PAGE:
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Old 12-22-2020, 11:04 AM   #1
Thorne's Avatar
Join Date: Sep 2020
Location: SF Bay Area
Posts: 42
SMB Sprinter electrics - what charges what?

I'm still quite confused about how the electrical system in my 2011 SMB Sprinter 2500 works. It was made at the Austin factory in 2012 and has only been slightly modified since (as far as I can tell). The solar panels, Zamp controller, and Tripp-Lite Inverter are all original.

I replaced the two old 65 Ah AGM house batteries with two new high-end Duracell Ultra Platinum AGM Deep Cycle Batteries, 105 Ah, Group 31M, wired in Parallel as the old batteries were. I had my auto-electrics guy (who doesn't know RV systems) install the shunt and head unit / remote of the Victron 712 Battery Monitor system, and that **seems** to be working as configured.

I set the Victron 712 to give a high voltage alarm at 14.3v, and it sent that alarm to me yesterday when the van was on shore power. The Zamp solar charger only gives me the option to have 14.4 or 14.7v as the max voltage, and even the lower rate (which I've selected) is higher than what most AGM batteries are supposed to be charged at when nearly full.

But I don't have any idea as to the basic path that the electricity takes, either from the two (presumably 100w) solar panels or the shore power plug. And I'm not sure what else might need to be replaced to keep from overcharging the new house batteries, and to give me a better picture of what voltage / amperage is going where.

I can try guessing, but really don't know how all this is supposed to work. Can anyone help?

Some guesses...

Layout 1 -
Shore Power goes into the Tripp-Lite Inverter, which then charges the house batteries.
Solar Power goes into the Zamp Solar Controller, which then charges the house batteries.

Layout 2 -
Shore Power AND Solar Power goes into the Zamp Solar Controller, which then charges the house batteries.

Layout 3 -
Shore Power directly charges the house batteries, and possibly Chassis battery.
Solar Power goes into the Zamp Solar Controller, which then charges the house batteries.


2011 Freightliner 2500 Sportsmobile RB110S, all electric, 150k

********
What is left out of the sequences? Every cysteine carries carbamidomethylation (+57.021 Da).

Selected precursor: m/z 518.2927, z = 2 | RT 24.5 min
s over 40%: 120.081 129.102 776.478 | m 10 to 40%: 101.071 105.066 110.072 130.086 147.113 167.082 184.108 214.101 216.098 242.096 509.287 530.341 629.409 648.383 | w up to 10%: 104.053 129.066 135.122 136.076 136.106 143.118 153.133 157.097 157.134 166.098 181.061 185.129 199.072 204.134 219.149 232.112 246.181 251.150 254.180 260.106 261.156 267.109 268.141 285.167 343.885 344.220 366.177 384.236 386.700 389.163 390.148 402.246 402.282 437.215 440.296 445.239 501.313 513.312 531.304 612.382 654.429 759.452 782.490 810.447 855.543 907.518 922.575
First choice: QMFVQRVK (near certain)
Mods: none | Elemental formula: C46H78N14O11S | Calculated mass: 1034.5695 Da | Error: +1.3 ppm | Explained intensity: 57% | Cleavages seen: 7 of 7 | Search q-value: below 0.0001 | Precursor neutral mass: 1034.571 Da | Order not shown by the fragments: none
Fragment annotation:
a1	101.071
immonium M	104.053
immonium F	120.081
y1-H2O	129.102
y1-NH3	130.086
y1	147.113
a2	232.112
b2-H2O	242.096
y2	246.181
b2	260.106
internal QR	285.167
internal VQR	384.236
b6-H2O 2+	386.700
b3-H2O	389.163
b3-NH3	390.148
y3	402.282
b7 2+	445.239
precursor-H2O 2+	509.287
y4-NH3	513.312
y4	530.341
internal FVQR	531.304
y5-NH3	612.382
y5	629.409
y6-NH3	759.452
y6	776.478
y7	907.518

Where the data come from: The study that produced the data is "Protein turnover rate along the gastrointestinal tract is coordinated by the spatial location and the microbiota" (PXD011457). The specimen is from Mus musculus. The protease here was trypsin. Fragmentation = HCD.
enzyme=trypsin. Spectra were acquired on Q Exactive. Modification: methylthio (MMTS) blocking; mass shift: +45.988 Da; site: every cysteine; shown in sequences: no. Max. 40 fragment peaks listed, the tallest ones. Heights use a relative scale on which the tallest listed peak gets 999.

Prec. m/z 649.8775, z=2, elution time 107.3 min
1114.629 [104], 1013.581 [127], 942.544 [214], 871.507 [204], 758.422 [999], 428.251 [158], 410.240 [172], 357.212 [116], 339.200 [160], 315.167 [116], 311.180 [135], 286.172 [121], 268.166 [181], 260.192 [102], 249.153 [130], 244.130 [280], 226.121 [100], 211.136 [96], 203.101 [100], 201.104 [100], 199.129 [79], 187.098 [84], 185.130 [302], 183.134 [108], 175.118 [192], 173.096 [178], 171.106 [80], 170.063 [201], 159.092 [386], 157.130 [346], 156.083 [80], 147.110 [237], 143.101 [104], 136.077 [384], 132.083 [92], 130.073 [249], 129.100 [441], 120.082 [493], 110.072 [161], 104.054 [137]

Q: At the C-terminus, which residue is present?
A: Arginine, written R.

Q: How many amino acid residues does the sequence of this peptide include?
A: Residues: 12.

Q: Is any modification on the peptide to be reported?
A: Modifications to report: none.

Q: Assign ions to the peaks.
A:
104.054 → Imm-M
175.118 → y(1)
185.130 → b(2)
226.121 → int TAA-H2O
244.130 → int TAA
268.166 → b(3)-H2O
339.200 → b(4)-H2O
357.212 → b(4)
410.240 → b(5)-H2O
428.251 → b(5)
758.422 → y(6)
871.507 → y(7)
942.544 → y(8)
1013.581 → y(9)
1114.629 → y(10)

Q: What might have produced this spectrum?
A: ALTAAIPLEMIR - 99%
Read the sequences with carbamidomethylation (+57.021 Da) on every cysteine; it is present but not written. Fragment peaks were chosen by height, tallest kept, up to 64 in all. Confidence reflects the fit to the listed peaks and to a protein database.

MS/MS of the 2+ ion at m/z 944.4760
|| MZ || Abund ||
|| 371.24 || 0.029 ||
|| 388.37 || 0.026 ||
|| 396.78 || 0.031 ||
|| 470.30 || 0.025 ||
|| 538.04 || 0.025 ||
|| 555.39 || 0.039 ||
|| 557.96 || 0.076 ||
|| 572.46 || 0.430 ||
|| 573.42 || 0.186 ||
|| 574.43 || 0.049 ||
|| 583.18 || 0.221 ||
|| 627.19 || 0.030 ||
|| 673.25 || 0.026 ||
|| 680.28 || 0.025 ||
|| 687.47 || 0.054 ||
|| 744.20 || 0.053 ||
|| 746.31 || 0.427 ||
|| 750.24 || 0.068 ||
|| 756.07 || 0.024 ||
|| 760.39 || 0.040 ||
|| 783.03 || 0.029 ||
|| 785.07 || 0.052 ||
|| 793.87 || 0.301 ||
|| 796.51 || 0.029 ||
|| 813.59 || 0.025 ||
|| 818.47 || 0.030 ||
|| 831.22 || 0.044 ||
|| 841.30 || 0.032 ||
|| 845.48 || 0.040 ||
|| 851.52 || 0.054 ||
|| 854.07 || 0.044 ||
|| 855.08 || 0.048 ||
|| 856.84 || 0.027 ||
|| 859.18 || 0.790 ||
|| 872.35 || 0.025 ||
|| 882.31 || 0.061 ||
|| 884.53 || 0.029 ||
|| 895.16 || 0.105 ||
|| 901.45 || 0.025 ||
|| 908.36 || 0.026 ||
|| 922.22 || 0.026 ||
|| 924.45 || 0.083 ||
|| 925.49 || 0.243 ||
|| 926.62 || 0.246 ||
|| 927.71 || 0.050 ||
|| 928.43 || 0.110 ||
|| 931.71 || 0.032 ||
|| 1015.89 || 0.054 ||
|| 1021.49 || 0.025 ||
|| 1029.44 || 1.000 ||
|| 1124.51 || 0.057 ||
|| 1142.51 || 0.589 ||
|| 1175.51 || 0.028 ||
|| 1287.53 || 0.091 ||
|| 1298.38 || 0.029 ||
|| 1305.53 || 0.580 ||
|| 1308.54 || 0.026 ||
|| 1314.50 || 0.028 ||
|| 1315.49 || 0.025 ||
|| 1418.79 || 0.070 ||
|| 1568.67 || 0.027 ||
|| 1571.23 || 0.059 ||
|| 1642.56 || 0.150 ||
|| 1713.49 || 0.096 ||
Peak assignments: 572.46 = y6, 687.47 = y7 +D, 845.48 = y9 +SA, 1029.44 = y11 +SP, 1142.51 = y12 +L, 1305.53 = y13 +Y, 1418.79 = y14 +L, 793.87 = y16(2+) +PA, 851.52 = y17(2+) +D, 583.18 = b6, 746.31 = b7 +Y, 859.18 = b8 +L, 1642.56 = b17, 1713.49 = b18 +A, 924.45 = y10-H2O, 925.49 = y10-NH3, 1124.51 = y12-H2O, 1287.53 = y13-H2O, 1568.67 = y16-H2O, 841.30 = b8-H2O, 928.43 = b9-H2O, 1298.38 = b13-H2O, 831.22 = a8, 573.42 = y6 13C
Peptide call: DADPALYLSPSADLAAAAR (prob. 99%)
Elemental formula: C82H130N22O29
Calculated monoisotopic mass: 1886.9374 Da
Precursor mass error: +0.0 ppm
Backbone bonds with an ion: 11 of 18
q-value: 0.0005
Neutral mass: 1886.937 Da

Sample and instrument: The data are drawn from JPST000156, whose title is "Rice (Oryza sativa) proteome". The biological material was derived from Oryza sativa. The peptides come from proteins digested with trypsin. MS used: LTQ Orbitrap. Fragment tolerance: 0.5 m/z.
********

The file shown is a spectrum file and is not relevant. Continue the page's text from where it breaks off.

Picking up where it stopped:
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Old 12-22-2020, 11:58 AM   #2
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Join Date: May 2007
Location: Beaverton, OR
Posts: 1,796
Option 1 would be correct. The shore power will run the Tripp-lite charger and charge the house battery. The Solar panels will provide power to the Zamp controller which will charge the house battery.

The starting battery being charged, depends on what solution you have, ACR, separator, or isolator. If it is bidirectional, it will charge the starting battery once the house battery gets high enough.

Your Tripp-lite will have an option for temperature compensation this usually taped onto the side of the battery. If you do have it the voltage setpoint will change based on the temp, lower than 77°F will cause the Tripp-lite to put out a higher voltage. The Zamp controller may or may not have temperature control.

And lastly, if your ACR/ Separator/isolator solution may provide a higher voltage when connected via the alternator.

feel free to PM if you like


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Old 12-22-2020, 08:59 PM   #3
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Join Date: Nov 2020
Posts: 8
!4.4 volts isn't that high for agm. I would leave it at that voltage especially if charging with solar. With solar its safe since the sun goes down and stops charging. I wouldn't leave it connected to shorepower 24/7 at 14.4 volts.
I had a kinitek high performance agm and always kept it at bulk 14.4v / and float 14.3v while connected to my 240 watt panel. I ran it that way for about 3 years with no problems. My oddessey agm requires 14.7 volts to fully charge. The duracell agms from what I saw on the web, just states not to charge at over 14.8 volts (thats the max), so 14.4 volts is safe for it.

What often kills an agm is undercharging or discharging too much and not recharging right away. Also some agms required a charge at high amps every once in a while.

I would definitely set the overvoltage alarm higher maybe 14.5 volts. I would want the battery to at least get to 14.4 volts. Also as the outside temperature decreases, the battery charge voltage has to be higher. Some chargers have temp sensors that will adjust output voltage as required.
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